Follow up calls use to be the least favorite part of my job. It can be a lot of mental work to sit down with a list of phone numbers and make call after call after call. But, the more I started to make follow up calls the more I started to like them.

How else can an organization keep in touch with a large number of constituents in a short period of time? You might say I can reach thousands of donors via email, direct mail, or blogging (if you read an earlier post). I think those are great tools but none of them are as personal as a phone call. Before I go on don’t use phone follow up as your strongest platform for solicitation. Especially for your major gifts program it is important that you meet in person with your donors.

Before starting your phone follow up make sure you have all the information you will need to answer questions within immediate reach. Have all the phone numbers, names, donor statistics (do your research before your phone call), and program details. Then rehearse a few times what you are going to say. I have often found that it takes a few messages or conversations with a few donors before my message is really polished. It is important that you speak plainly. Do not try and be smarter or more articulate than you naturally are. Donors know when you are reading a scrip or if a message is not your own. Ask questions while you are on the phone don’t do all the talking. This is a great time to learn why someone gives to your organization, how they first found out about you. This kind of conversation helps your future solicitations because you know more about what interests a donor has.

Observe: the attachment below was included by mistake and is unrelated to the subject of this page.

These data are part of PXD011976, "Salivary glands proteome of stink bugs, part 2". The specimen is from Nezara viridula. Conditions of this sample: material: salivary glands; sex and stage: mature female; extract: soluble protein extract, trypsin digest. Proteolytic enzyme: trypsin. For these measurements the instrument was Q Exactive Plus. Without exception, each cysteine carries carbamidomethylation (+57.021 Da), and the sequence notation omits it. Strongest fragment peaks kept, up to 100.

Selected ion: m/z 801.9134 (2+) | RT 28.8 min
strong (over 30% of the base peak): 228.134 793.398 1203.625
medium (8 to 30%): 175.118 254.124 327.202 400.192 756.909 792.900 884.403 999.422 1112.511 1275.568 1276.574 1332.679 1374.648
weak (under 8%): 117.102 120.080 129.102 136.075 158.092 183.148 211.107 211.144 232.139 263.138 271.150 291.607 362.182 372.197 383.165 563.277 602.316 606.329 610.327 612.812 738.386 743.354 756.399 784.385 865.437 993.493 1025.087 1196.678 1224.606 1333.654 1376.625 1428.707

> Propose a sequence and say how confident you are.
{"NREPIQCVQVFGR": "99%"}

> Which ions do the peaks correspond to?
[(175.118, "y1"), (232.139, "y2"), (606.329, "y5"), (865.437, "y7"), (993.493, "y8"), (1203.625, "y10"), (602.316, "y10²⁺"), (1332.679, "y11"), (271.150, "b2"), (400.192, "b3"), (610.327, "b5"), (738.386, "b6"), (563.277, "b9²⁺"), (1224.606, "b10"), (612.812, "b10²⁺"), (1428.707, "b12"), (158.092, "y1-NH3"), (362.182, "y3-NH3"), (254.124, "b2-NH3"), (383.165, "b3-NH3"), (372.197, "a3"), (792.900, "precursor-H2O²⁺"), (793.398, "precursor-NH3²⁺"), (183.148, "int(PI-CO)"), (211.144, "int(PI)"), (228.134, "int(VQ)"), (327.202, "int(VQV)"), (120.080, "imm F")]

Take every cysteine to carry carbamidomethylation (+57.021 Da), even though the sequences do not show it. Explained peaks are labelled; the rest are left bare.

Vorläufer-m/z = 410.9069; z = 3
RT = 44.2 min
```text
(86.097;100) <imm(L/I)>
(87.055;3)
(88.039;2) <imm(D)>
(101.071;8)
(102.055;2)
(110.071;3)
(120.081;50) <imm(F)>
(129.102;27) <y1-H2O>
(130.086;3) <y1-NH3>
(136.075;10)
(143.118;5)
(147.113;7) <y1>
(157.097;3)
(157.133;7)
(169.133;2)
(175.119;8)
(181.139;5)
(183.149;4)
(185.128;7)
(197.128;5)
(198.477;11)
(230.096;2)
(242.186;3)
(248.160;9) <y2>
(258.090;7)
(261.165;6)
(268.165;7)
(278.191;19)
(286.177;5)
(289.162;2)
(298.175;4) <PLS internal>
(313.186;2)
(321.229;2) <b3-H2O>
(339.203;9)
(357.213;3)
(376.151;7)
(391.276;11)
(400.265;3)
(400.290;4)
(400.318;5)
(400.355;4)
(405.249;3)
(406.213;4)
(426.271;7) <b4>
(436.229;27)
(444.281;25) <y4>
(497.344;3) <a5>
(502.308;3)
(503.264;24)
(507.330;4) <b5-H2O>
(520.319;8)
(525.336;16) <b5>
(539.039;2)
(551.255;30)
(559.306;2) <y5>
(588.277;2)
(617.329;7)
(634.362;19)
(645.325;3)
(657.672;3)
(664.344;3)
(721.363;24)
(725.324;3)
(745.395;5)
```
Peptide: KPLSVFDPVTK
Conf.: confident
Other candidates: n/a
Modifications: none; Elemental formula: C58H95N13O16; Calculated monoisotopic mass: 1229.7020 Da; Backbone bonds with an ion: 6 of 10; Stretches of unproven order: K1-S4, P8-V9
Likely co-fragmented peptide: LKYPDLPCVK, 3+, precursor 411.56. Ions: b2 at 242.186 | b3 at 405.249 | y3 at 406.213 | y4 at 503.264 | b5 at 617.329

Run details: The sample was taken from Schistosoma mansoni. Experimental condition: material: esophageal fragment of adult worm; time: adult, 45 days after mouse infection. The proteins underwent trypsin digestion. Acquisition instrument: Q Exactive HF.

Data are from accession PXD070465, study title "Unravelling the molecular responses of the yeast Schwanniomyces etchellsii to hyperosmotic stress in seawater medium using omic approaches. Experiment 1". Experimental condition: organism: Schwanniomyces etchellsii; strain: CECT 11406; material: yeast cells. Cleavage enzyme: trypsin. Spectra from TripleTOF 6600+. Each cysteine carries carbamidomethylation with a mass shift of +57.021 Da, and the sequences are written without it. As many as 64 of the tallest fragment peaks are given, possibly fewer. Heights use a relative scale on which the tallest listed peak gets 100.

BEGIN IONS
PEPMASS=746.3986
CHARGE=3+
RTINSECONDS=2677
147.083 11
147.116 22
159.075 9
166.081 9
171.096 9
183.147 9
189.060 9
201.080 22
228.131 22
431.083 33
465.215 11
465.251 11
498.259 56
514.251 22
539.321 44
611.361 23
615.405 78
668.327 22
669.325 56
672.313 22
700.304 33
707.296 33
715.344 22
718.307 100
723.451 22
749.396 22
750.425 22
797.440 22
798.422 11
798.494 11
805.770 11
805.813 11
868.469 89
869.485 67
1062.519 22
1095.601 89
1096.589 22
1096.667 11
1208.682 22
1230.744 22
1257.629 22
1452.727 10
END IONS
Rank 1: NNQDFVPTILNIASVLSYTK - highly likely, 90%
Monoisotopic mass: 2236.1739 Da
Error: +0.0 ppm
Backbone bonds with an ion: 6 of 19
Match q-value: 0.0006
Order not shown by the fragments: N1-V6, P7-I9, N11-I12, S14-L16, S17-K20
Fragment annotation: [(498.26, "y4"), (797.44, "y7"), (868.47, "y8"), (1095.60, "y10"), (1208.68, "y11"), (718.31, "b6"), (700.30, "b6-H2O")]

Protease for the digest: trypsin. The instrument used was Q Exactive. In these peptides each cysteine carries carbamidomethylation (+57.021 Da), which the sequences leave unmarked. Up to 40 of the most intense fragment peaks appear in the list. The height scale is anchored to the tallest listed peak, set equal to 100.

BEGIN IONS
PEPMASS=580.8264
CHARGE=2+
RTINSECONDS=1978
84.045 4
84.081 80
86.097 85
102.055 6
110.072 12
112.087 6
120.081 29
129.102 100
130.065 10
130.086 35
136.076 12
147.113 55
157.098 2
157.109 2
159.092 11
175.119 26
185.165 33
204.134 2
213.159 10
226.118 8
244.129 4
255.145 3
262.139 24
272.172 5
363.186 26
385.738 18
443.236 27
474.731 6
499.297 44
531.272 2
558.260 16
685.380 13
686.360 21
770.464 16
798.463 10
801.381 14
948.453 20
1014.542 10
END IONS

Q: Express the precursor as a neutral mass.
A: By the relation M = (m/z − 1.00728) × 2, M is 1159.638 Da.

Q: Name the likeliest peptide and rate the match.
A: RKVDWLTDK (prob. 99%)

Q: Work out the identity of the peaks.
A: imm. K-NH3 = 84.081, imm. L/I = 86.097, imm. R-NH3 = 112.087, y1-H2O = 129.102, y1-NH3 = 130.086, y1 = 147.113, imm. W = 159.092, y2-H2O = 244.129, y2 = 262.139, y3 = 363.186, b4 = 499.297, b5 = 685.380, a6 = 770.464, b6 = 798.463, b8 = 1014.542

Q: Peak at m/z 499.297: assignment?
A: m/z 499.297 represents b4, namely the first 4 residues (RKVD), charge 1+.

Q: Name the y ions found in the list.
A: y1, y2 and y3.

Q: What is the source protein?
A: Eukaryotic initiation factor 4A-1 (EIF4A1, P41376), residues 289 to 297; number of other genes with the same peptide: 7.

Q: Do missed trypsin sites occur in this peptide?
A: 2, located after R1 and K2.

If you have a really long list of people split it up. Get a few board members to help you make calls. Set aside time to make these calls. Plan ahead a few hours every day for a week or set aside an entire afternoon to make calls. One final pointer is a little bit corny, so forgive me, but I have found that it does make an actual difference. Donors can tell by the tone in your voice if you are smiling, frowning, or bored when you are on the phone. I am not sure what it is but if I am having a conversation with someone, especially after I have said the same thing 15 times before, a smile on my face creates a better message.

If Its Not Broken

by Jason Dick